And with the studio, for us, it gives us a lot more variables over— a lot more control over those variables. Yeah, so we’ve got a lot of lighting pre-rigged, and then we have flexible lighting on the floor that we can move around and kind of get the look and feel that we want.

Paul: And this is all, you know, you, our listeners… Having been a professional photographer myself, all of these things sound like labor and laborious and like, “Oh, man, that’s, that’s such a hassle.” But it makes the difference between things looking okay and things looking fantastic. Good lighting, good cameras, angles, lenses, all of these stuff adds up to just, you know, knock your socks off. And that’s why you can tell… This is why you go to the movies and you pay all this money — you know, $15 to sit in a sit and watch a movies — because they took all of this into account.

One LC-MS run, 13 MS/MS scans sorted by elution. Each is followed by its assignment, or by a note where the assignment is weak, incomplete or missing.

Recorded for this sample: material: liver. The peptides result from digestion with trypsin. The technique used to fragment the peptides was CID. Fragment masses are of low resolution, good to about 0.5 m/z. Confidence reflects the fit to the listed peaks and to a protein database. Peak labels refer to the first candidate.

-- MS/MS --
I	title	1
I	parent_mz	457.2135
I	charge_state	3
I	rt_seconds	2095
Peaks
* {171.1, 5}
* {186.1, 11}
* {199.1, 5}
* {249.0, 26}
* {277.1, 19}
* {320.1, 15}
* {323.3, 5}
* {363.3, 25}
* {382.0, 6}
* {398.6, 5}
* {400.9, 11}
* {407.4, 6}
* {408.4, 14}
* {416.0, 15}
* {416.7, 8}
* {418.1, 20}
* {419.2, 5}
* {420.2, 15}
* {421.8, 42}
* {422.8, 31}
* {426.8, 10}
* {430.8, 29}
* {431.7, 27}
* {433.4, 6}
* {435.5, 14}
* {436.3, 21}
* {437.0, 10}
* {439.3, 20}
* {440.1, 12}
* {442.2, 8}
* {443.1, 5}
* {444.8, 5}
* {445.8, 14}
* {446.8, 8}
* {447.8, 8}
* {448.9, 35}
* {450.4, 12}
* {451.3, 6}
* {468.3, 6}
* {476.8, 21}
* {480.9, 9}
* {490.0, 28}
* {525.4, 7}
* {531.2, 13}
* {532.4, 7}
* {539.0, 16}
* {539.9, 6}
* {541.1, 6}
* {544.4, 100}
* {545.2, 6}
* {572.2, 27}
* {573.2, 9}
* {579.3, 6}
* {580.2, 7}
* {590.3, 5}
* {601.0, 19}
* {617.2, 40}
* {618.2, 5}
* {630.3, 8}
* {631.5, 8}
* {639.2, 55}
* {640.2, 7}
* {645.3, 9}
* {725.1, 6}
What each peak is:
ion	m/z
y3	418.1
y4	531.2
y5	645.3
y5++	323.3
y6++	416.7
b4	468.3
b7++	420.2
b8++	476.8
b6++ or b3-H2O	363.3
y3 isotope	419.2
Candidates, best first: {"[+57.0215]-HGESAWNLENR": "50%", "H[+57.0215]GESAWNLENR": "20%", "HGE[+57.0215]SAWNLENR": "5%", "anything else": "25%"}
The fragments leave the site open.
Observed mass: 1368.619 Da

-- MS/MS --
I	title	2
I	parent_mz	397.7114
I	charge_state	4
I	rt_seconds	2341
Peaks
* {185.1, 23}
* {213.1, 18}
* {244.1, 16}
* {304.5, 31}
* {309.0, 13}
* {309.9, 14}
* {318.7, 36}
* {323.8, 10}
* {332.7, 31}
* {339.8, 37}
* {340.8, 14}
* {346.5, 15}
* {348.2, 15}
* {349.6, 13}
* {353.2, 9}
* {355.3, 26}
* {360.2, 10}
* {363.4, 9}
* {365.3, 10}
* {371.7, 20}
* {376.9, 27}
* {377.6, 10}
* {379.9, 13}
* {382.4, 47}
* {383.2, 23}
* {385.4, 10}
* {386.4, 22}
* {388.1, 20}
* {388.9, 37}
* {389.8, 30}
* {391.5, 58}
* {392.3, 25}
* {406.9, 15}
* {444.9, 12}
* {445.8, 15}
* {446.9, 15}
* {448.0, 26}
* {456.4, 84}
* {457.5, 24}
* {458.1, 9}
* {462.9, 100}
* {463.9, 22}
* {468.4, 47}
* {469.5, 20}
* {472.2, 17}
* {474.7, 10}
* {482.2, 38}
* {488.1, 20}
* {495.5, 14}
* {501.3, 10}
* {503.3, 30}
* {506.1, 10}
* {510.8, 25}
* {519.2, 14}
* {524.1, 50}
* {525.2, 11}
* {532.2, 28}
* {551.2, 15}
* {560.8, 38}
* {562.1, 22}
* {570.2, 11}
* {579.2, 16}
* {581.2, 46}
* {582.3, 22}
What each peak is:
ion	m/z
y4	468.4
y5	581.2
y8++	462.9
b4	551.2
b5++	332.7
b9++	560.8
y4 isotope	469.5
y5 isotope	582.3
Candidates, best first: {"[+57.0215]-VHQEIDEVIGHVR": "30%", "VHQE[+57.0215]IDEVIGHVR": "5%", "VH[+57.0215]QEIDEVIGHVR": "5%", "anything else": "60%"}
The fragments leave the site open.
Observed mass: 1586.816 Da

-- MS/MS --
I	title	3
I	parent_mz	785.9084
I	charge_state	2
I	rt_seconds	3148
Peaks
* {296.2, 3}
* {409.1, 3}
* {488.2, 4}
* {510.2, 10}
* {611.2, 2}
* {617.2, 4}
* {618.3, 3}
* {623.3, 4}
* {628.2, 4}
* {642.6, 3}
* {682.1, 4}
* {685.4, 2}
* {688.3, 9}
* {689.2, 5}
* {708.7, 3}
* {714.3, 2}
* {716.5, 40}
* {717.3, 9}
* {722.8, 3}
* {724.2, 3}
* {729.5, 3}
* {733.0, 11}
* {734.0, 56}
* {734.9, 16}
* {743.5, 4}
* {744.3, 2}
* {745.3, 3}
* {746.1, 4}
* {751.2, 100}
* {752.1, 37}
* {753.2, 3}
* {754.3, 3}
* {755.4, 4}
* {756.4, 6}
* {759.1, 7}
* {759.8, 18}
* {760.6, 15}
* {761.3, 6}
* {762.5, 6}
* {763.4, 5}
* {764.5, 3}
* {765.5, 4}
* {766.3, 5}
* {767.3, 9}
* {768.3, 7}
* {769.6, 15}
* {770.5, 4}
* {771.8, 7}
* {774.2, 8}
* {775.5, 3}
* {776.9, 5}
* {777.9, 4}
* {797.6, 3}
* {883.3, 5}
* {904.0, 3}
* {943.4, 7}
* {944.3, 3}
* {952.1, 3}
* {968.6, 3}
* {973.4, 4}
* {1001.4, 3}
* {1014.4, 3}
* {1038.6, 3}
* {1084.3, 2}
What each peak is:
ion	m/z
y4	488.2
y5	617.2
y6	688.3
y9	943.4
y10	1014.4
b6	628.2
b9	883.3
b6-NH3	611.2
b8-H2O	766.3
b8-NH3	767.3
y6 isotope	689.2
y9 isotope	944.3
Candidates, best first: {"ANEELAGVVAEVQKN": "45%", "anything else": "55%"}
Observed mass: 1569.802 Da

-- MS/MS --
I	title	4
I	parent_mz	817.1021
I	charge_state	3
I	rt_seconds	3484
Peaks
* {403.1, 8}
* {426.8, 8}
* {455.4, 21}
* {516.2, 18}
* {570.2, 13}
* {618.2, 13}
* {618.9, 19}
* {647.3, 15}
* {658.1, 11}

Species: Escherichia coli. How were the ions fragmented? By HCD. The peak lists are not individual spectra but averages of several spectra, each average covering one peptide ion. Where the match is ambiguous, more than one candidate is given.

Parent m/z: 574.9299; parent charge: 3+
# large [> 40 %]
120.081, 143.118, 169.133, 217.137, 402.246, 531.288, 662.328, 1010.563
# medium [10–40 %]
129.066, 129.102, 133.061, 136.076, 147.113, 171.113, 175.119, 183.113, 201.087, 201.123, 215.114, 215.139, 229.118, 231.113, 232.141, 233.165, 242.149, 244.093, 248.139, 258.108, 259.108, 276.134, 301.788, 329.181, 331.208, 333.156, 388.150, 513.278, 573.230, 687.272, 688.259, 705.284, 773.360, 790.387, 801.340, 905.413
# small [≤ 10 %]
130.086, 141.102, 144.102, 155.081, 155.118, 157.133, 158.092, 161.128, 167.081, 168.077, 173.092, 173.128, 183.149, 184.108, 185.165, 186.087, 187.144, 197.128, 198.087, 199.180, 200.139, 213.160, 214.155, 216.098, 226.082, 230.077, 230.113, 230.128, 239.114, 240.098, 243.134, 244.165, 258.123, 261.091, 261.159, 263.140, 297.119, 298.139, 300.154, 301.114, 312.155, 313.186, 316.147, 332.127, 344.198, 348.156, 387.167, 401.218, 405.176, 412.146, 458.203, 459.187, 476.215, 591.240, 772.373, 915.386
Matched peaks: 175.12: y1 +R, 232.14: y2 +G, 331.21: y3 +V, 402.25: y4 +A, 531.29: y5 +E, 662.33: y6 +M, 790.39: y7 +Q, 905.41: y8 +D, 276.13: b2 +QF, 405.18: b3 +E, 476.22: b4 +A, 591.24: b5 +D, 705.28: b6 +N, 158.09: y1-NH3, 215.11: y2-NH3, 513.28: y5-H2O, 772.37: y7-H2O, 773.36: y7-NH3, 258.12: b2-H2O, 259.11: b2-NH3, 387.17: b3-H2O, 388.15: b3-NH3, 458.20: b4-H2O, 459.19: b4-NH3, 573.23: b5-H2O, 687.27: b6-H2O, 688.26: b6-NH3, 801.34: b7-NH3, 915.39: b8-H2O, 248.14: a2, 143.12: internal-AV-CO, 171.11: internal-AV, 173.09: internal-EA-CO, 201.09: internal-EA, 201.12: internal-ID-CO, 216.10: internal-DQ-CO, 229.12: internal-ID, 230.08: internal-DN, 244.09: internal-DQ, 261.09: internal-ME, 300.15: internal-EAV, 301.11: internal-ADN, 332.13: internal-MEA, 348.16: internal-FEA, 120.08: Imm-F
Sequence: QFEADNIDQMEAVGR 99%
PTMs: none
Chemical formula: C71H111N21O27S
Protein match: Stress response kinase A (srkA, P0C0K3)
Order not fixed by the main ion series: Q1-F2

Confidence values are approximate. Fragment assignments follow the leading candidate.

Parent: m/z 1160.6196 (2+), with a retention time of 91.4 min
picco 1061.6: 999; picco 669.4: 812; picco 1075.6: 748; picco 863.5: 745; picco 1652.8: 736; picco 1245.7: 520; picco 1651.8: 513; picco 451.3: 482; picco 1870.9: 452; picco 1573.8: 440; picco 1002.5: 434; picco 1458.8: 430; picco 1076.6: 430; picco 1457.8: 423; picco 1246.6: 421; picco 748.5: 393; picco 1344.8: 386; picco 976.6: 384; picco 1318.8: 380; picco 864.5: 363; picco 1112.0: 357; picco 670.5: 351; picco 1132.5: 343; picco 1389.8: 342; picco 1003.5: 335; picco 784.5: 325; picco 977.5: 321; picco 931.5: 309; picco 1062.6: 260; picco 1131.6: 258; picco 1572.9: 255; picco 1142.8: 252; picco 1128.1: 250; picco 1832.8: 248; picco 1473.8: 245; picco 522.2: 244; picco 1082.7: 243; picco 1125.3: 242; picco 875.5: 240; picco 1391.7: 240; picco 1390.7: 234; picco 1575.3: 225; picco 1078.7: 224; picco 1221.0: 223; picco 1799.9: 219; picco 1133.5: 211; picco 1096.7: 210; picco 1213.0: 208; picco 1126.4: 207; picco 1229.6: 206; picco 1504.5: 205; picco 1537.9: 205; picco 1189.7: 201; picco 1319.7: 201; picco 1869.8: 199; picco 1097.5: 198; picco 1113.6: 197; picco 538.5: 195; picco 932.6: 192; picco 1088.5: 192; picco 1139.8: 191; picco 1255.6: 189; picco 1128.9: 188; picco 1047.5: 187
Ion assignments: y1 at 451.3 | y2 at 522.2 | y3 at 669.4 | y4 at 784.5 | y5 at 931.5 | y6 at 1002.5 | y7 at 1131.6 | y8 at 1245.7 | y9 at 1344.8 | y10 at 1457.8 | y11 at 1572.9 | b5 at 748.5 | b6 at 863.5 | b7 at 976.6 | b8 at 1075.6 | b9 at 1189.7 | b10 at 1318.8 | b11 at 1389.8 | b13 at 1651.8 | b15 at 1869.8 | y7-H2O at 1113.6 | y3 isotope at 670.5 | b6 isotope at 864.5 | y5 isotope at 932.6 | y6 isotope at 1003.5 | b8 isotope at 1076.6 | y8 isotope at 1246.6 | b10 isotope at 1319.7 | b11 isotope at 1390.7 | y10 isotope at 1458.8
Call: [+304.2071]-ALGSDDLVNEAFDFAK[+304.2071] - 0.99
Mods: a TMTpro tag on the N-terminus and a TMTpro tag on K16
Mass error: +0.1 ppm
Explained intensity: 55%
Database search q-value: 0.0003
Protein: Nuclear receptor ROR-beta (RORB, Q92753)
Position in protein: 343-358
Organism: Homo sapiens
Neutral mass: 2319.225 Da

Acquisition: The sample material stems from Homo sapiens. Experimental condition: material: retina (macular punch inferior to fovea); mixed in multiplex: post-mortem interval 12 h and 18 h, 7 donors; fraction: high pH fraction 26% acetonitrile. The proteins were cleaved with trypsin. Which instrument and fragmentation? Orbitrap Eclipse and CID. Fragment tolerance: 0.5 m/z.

So, what kind of cameras do you guys use?

Brian: We use an array of cameras. I mean, I like to call them small form factor cameras. But it depends on the situation. But I’m, we’re shooting entirely 4k now, so…

Paul: Okay. All 4k. So high, high resolution. That’s four times the normal HiDef of Blue-ray. So that’s a lot of data. So, okay. So…

Brian: So I mean, the trick for us has been to find, 4k cameras that shoot at a bit rate and compress the video enough to where we’re not losing the quality but we’re not having these massive file sizes, because as a photography professional, you probably know, you get into those raw files, and all of a sudden, you know, it became…